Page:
I’m looking for a bit of advice with this Nurb - it is essentially a straight line - indeed I can rebuild it with 2 controlpoints and find maximum deviation of 0.000164465.
However when i call Curve.ToArcsAndLines method (rhino3d.com)
I get a null result unless i increase my tolerance as high as 0.02 - so for example ToArcsAndLines(0.01,0.0174532925199433,0.01,10000000) fails.
Can anyone see what is “special” or “wrong” with this geometry to cause it to fail? Is it something to do with the control points being so close together? Is there a way to fix/clean that?
I note that if i move the geometry in X or Y the conversion suddenly starts succeeding with very low tolerances. badNurb.3dm (27.0 KB)
I am also experiancing this in both Rhino 7 and Rhino 8.
Are there other tools i can use to convert this Nurb to a line?
A line is a straight by definition, which means it has 2 points, starting point, endpoint .(it can be described by more than 2 points, but that’s inefficient design).
It means you’re trying to make something that is not “straight” according to the above definition, straight. Cause you are trying to make it into a line.
What to do : Rebuild the curve or draw a new curve based on start/endpoint
Increasing tollerance will work because It will ignore how curved it is, so much that at a certain point within that tollerance It results as a line.
When connecting a polyline through the control points of this curve, the angle between the two lines is 0.271 degrees, so I’d say this is far from being a straight line, even though the absolute distance between this curve and a straight line is small.
The ON_NurbsCurve::IsLinear check fails for me here with the document tolerance
Those CVs are nearly stacked at the end points so the failure makes sense given the comment. You can always fit a line through the curves start/end point then sample the curve and check the distance from the line. If it’s all less than tolerance you can call it linear. The ON_Curve::IsLinear check works similarly
You can refit it according to your tollerance and make it actually a line.
Maybe I don’t understand your question, if the issue is just that you’re trying to convert a nurbs curve into a straight line It should be very straightforward.
To be even more clear :
take the nurbs curve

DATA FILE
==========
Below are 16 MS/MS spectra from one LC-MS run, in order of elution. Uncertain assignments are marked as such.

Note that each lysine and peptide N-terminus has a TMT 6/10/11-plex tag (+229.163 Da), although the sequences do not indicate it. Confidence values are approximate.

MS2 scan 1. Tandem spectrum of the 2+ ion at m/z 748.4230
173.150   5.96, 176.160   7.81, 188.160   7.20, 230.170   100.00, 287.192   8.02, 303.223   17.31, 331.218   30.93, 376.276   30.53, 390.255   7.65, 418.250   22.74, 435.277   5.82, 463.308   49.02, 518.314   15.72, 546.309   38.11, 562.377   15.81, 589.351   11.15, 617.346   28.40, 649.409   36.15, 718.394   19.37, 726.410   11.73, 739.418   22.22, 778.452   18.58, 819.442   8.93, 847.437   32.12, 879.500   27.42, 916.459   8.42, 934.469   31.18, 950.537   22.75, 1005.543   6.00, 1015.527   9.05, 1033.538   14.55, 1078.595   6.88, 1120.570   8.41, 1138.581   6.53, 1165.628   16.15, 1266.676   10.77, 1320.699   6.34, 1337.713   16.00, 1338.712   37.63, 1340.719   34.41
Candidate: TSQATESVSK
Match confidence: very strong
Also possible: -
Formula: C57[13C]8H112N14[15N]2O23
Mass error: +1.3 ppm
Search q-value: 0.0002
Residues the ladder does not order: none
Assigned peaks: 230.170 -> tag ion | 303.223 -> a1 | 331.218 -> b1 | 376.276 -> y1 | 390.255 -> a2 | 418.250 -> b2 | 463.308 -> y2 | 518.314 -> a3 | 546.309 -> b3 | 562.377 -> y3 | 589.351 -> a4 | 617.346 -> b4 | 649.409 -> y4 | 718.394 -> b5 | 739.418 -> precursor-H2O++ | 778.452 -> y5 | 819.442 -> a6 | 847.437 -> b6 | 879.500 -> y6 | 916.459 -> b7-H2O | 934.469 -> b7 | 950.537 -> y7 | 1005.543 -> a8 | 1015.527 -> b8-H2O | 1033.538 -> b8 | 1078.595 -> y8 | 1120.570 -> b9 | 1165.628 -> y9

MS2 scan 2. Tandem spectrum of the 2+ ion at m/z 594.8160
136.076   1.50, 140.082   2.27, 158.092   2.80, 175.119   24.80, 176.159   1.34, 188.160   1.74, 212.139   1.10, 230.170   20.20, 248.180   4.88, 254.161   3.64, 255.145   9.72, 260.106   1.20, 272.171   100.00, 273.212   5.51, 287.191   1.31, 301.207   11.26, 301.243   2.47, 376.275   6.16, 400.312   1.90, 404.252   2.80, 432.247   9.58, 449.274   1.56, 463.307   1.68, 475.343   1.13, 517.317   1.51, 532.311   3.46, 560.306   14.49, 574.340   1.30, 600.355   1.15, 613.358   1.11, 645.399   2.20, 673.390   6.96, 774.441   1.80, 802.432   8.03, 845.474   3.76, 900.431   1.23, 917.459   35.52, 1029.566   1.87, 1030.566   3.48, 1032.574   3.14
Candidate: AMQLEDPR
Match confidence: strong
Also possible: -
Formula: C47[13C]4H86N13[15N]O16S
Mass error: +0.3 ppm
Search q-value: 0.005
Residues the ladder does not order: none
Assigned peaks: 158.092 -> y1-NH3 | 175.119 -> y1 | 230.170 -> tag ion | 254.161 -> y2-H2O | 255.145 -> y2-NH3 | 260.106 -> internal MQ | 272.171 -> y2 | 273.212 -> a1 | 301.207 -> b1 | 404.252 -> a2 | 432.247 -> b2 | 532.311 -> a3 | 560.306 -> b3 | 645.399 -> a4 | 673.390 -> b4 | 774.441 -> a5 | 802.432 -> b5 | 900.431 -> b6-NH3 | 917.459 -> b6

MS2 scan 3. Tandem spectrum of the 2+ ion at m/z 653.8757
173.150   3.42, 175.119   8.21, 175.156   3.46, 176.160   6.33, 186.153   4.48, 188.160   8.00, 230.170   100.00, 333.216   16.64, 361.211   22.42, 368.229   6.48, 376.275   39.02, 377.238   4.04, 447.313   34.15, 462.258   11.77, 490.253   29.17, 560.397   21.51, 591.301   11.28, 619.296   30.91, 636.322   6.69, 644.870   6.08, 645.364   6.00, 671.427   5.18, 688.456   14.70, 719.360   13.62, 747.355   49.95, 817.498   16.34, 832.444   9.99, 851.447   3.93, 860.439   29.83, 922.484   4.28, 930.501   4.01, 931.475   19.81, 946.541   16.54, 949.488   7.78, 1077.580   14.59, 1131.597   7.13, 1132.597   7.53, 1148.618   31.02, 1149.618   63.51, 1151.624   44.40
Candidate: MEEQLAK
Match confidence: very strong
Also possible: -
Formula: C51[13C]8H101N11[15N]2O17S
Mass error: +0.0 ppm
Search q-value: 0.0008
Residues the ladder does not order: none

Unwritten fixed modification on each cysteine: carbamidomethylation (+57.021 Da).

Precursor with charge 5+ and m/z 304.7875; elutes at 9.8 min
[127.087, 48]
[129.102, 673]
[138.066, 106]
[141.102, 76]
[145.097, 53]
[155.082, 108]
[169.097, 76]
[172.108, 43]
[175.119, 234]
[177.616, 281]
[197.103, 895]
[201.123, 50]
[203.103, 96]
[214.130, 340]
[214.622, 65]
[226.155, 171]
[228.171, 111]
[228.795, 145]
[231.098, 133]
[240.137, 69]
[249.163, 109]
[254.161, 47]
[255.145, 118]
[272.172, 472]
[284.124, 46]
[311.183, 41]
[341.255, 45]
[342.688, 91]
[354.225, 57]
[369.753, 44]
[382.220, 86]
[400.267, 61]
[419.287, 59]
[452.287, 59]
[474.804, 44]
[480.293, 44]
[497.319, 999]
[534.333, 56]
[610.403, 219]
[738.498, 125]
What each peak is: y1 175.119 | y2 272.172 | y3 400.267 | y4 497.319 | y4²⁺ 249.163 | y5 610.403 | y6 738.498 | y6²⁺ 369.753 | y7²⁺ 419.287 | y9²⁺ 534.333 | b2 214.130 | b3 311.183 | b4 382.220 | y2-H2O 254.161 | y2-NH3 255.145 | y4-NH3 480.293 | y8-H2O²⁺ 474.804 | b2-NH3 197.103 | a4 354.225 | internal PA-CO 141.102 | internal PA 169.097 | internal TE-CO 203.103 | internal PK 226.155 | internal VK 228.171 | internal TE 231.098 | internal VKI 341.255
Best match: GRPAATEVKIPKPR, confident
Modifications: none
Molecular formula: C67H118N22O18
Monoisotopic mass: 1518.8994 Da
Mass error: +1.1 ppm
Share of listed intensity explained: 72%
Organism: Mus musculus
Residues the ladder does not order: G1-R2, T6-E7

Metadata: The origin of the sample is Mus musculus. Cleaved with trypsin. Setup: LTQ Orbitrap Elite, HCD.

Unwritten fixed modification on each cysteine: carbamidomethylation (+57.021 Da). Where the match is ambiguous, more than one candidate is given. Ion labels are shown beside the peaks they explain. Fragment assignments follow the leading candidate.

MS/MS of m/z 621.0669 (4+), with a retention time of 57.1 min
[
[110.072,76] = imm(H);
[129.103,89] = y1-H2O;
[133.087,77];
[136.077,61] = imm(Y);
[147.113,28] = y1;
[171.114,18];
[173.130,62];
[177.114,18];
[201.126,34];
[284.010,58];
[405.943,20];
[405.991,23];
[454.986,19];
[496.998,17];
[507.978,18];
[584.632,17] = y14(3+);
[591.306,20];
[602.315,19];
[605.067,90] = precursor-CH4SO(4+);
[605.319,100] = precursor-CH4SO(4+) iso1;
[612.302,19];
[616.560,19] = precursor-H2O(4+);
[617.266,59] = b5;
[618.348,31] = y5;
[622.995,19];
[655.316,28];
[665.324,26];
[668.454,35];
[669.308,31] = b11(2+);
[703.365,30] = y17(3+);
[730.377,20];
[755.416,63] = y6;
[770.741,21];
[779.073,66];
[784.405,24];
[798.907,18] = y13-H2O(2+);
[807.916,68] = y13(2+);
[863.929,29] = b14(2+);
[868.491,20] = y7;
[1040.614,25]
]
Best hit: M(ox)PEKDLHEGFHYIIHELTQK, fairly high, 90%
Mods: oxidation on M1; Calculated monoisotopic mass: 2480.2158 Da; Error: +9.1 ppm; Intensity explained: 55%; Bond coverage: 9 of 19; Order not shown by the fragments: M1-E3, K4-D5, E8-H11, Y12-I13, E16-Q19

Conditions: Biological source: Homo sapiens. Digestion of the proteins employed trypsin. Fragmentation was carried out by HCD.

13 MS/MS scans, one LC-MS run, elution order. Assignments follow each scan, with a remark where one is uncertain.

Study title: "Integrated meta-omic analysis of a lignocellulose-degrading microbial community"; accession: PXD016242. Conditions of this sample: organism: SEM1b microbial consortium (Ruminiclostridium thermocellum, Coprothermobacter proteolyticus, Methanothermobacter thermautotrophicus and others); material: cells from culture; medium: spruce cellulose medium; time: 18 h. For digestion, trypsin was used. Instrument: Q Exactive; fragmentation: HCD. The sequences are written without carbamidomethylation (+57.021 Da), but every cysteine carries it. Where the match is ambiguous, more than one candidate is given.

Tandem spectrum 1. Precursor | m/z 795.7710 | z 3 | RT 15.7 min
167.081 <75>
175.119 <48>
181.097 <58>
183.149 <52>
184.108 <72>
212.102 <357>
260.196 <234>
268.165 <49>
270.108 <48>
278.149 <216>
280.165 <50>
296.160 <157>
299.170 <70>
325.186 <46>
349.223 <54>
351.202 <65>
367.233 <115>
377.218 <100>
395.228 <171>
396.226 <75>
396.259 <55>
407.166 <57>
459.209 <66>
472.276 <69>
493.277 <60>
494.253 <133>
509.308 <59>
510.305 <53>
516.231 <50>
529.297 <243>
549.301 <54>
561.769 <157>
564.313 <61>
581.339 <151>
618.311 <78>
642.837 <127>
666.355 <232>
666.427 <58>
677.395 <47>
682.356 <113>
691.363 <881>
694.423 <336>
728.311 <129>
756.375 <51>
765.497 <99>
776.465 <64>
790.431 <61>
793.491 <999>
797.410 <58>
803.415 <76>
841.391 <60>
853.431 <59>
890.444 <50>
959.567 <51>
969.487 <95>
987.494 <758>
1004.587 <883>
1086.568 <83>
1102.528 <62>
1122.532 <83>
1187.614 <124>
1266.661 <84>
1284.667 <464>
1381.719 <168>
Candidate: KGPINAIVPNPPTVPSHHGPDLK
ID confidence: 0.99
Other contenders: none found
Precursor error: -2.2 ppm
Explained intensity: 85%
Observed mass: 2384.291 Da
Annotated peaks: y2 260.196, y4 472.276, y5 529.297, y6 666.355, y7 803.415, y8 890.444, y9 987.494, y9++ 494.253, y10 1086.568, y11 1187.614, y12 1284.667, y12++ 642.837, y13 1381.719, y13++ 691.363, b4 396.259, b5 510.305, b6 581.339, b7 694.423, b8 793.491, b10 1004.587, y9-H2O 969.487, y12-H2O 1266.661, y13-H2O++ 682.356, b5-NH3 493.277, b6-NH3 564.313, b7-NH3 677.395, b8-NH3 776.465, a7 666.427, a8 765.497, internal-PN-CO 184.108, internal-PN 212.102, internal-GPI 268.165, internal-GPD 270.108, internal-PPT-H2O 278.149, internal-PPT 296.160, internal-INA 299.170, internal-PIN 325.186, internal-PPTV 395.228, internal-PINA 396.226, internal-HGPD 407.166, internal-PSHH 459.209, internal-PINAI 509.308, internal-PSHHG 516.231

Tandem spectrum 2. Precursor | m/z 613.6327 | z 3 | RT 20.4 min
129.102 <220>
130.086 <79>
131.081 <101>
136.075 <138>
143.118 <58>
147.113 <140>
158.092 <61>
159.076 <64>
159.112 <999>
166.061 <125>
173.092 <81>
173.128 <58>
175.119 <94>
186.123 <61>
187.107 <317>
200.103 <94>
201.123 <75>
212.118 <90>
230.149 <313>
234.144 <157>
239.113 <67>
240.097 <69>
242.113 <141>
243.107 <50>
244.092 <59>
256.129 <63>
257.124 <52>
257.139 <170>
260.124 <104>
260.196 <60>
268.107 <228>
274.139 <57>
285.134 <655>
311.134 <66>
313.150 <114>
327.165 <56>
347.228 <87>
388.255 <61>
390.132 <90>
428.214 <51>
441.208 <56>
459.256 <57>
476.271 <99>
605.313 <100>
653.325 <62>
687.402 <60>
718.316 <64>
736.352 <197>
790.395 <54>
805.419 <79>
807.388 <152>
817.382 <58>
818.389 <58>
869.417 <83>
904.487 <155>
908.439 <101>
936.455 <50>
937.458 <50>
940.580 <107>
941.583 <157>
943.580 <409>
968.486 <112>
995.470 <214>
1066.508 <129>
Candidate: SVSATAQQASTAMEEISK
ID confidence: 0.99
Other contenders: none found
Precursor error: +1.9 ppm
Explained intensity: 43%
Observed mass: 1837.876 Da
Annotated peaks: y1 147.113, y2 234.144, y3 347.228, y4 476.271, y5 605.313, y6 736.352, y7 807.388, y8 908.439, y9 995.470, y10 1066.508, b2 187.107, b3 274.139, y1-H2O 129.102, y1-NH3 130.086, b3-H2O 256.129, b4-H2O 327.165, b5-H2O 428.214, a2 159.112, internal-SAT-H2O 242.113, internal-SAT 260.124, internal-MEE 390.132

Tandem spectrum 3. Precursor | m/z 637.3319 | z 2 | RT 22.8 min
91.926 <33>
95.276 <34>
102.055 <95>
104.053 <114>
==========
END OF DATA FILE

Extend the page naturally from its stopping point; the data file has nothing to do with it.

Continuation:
take the start and end points
add new curve
compare the distance between newcurve and old curve
if maxgap<tollerance gg you did it
In case I missed your question I’ll let someone else intervene.
Hope that helps."
replace the curve with a line.
mark it with a dot.
ask the customer to inspect the potential error and send the unconverted curve / file to you ?
if this case pops up once per year - … nothing more to do ?
Funnily enough the very next line is a call to ON_NurbsCurve::IsLinear which as you say fails. I never reached it because Curve.ToArcsAndLines returns null.
It suprised me that ON_NurbsCurve::IsLinear and Curve.IsLinear take different approaches though i suppose it should’t as NurbsCurves are a different kettle of fish.
So i think at root problem here is the repeated coincident control points on the ends of curve.
@Tom_P the challenge remains efficiently detecting this problem - I am not keen to have to test every curve with a newly generated straight line because IsLinear fails when controlpoint are co-incident on 1 curve in 100,000. I have had 3 files exhibiting several cases of this problem so far this week.
For Curves which are Beziers but which fail ALL of the following API checks:
I conduct a manual test against a newly constructed straight line from PointatStart to PointAtEnd. I hope that will limit the cases and make for efficent code. Thanks @farouk.serragedine for the hint about GetDistancesBetweenCurves I didn’t know it calculates the maximum as well
So i think I have a solution Thanks All
I think both ToArcsAndLines and IsLinear would benefit from a tune up to handle curves like these with stacked control points.
I see that and similar scattered all around in Rhino. There’s another example here when checking if a curve is on a surface
Basically, when checking if something is within tolerance/lies on surface/is linear the best/only way to do it is sample many points and check. Hardcoding some number like 100 that may be too dense than necessary for some cases and not dense enough for others. That expression gets you in the right neighborhood without sampling too much since closest point calls can be expensive.
Just in case anyone else encounters such horrible geometry, the solution was to use the NurbsCurvePointList.ValidateSpacing method suggested by @Joshua_Kennedy and to delete the nurbs curve and re-create without the identified stacked control points. Two complications were to avoid deleting the last point so that the domain of the curve is unchanged and to watch for the degree of the curve changing.
All the examples of this behaviour i had were on “straight” lines with two control points placed very close at each end. I have yet to encounter this issue to a true “curve” of higher degree.